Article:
The crowd which had gathered for the ‘Shanibarer Haat’ had completely vanished the next day, i.e, a Sunday. My last night in Sonajhuri was already a history and currently I was spending the ‘last day’. I always tend to suffer from incredible bouts of FOMO (Fear Of Missing Out).
The previous night before falling asleep I had promised to myself that next day I would wake up early in the morning at 6AM and go for a long walk to the nearby village and meet the villagers. The medicines I took to cure my painful shingles definitely worked against my plan. At 8 AM I found myself sleepily shouting at someone for creating ‘sound pollution’ and waking me up.
At 8.30 AM I pulled my guilt ridden self up from the bed and cooked up a new plan. I revised my list of ‘things to do before I leave’. I was hungry. Naturally having a Luchi-aludam breakfast got the first priority.
A battery operated Tuktuk (these are a raging new thing in West Bengal) was booked via the resort to take us, the younger people of the family, to the bank of river Kopai. We all hopped in and the vehicle started.
We balanced ourselves and held the ‘handle’ firmly as the tuktuk rocked about on the undulating red earth. The leaves of the trees swayed in the breeze just like we did inside the vehicle. We crossed the village, unfortunately in a speeding vehicle and not on foot. I still managed to grab some photographs.
The walls of the village huts are predominantly made of mud and not cement. Some have hay covered ceilings others are asbestos. But the village was clean to the power infinity!
As our tuktuk progressed further suddenly the quality of the houses changed. We were still in the village but the houses started resembling those found in the cities. Multiple storeyed fancy houses with a garden in front and a car parked inside. I thought to myself these must be the ‘farm houses’ of the wealthy city dwellers. No idea if I was right or wrong. Soon the tyre marks of the tuktuk in the red earth vanished, we were no more travelling in the dirt road, and we had hit the highway!
Kopai River Bank
The riverbank was not spectacular. Kopai river looked like just another stream which flows through a highway adjacent to a village. I inferred the ‘season’ makes a huge difference in determining the beauty of the river. Winter season is dry in India. I am sure the riverbank looks beautiful in the monsoon season when the river is filled with water to its brim and the grasses are greener.
Despite the river bank failing to reach our ‘aesthetic’ expectation, we all enjoyed this place, so much that I decided to write a blogpost over this!The reason? There was a lone ‘baul’ singing on the riverbank. He was singing not to impress people, he was singing for his own satisfaction.
Frankly speaking I think my bloodline suffers from ‘dance disorder’; we just cannot keep our feet quite when we hear music. The‘notion’ I picked up from movies, TV stuffs and books is that: ‘punjabis’ are the race from India popular for dancing and Bengalis are exactly opposite. If this ‘notion’ is infact true for most of the population, then we definitely stand apart.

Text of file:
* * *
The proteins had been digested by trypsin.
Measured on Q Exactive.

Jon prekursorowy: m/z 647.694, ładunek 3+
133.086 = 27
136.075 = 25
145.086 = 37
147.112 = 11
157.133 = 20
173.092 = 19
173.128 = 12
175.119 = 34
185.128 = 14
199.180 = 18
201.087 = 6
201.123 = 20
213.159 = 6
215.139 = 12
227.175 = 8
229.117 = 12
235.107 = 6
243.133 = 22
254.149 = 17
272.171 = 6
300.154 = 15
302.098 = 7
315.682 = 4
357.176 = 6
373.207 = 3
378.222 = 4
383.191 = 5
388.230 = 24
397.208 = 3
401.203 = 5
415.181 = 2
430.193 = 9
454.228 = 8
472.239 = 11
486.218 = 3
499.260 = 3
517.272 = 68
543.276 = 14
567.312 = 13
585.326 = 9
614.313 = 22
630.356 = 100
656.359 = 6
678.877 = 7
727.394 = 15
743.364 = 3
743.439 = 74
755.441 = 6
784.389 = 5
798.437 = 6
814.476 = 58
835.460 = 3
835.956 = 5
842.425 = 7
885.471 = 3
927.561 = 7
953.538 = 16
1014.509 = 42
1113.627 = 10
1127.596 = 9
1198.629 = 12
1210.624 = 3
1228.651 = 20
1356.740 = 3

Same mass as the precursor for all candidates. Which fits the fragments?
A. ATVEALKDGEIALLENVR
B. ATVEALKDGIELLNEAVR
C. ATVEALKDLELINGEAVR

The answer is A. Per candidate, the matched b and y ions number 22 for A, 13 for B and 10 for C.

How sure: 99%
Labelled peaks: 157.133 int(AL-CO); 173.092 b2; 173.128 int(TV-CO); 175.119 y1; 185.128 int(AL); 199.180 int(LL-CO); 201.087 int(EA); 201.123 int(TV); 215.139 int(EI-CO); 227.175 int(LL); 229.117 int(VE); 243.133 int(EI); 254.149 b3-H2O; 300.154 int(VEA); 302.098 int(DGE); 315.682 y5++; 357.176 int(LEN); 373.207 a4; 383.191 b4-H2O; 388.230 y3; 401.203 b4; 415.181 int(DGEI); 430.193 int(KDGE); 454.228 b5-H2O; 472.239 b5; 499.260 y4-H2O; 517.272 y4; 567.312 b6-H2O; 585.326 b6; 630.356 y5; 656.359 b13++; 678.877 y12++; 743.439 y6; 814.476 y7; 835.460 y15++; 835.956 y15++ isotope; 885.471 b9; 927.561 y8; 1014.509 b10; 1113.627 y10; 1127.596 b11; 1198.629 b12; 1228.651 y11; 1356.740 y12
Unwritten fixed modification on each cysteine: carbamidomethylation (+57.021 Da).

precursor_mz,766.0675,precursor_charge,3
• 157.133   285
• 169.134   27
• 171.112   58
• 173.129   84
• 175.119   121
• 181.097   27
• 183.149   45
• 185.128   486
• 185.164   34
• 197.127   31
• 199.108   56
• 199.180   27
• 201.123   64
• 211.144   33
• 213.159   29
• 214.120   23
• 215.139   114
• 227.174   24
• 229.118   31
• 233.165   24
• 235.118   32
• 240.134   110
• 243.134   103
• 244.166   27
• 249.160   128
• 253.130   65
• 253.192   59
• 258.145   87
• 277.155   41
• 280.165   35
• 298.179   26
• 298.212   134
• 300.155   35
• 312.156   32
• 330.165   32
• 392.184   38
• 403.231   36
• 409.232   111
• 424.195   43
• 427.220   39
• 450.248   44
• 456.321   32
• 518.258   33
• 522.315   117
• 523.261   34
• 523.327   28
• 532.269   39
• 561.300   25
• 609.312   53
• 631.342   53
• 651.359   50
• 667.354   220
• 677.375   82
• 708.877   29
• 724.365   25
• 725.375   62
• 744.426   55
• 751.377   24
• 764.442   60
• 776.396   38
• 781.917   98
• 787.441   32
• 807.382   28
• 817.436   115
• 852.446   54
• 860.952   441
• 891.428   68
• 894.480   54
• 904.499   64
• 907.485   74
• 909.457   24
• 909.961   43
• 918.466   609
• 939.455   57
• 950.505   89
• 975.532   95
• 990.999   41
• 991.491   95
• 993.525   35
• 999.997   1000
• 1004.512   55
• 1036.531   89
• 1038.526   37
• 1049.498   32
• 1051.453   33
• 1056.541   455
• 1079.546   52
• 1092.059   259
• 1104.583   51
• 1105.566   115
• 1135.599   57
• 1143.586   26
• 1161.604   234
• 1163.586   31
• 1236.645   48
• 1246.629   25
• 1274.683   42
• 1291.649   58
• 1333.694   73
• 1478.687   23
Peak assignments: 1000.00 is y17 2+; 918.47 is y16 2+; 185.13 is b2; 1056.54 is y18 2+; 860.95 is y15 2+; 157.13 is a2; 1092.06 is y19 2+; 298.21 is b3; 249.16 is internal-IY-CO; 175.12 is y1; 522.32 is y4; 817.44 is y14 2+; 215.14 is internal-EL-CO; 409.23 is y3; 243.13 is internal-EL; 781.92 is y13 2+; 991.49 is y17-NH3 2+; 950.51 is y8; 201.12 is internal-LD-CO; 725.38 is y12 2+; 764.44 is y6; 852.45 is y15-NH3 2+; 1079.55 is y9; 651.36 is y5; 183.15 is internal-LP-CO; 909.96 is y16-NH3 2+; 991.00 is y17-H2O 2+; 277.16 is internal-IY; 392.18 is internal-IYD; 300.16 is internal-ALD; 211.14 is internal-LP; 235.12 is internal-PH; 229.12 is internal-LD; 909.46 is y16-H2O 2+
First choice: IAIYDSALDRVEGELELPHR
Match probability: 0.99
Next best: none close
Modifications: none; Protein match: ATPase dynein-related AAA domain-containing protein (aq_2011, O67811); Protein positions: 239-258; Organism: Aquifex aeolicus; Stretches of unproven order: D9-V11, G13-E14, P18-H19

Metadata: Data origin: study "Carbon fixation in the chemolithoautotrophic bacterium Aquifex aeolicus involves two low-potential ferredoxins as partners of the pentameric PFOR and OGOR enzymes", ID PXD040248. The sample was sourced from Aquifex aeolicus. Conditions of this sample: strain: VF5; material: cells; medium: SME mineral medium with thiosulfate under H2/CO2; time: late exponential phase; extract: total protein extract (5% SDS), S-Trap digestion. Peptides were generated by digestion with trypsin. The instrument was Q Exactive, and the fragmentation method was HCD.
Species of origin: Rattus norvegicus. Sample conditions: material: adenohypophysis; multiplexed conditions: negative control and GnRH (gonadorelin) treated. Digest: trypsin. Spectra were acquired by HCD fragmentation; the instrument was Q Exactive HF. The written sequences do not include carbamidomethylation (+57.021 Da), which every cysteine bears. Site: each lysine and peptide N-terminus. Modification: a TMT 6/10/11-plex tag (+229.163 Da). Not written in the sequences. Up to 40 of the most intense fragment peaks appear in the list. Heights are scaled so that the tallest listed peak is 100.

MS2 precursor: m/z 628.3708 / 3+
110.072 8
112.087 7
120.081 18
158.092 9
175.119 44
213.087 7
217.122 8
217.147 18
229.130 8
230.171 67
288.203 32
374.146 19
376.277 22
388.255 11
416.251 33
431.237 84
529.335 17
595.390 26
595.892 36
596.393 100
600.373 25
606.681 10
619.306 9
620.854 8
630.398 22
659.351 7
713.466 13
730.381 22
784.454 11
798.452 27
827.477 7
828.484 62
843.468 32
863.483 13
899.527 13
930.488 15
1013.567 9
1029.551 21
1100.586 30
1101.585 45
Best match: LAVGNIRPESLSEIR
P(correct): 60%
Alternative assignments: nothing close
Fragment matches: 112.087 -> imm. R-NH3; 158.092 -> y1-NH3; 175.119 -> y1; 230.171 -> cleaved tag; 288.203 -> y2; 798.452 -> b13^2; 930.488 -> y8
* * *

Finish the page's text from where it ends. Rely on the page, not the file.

Only one-two occasional passerby crossed the village path adjacent to the river shore and the highway was equally empty. Raj from the popular American TV series Big Bang Theory once quoted in an episode “In India there is people everywhere”. He was anything but wrong. So imagine our ecstasy when we found ‘privacy’ in this huge 360 degree open nature’s lobby!
Needless to say we took full advantage of the situation and tried out all the dance steps that we had ever seen in life. I dislodged all other thoughts and stress from my mind and concentrated on just the music and the nature around me; after a long long timeI lived in the moment. It seeped in my brain how the baul music truly represents life there. The voice of the bauls had a rhythm, a melody which hammered the fact in my brain that they belong with Shantiniketan. Just like life partners, the bauls and Shantiniketan are inseparable.
All the bauls here performs without charging a fee. They happily accept whatever the people enjoying their music are willing to pay them, they do not mind even if the crowd ends up paying nothing. I admire their love for the music but really wish they would stop undervaluing themselves. Becoming an artist is difficult. It is high-time artists get proper financial compensation for their work.
Finally We Return
All the items in my ‘to-do’ list were checked and now it was time to bid goodbye to Sonajhuri. With a heavy heart we boarded the train and quickly started discussing about our probable next location for a getaway!
Trip Taken On- December 2015
Travel Agent Hired- Breathe Fresh (Moumita Mukherjee- 9830171510)
This is not an advertisement but a recommendation. I paid for my own trip.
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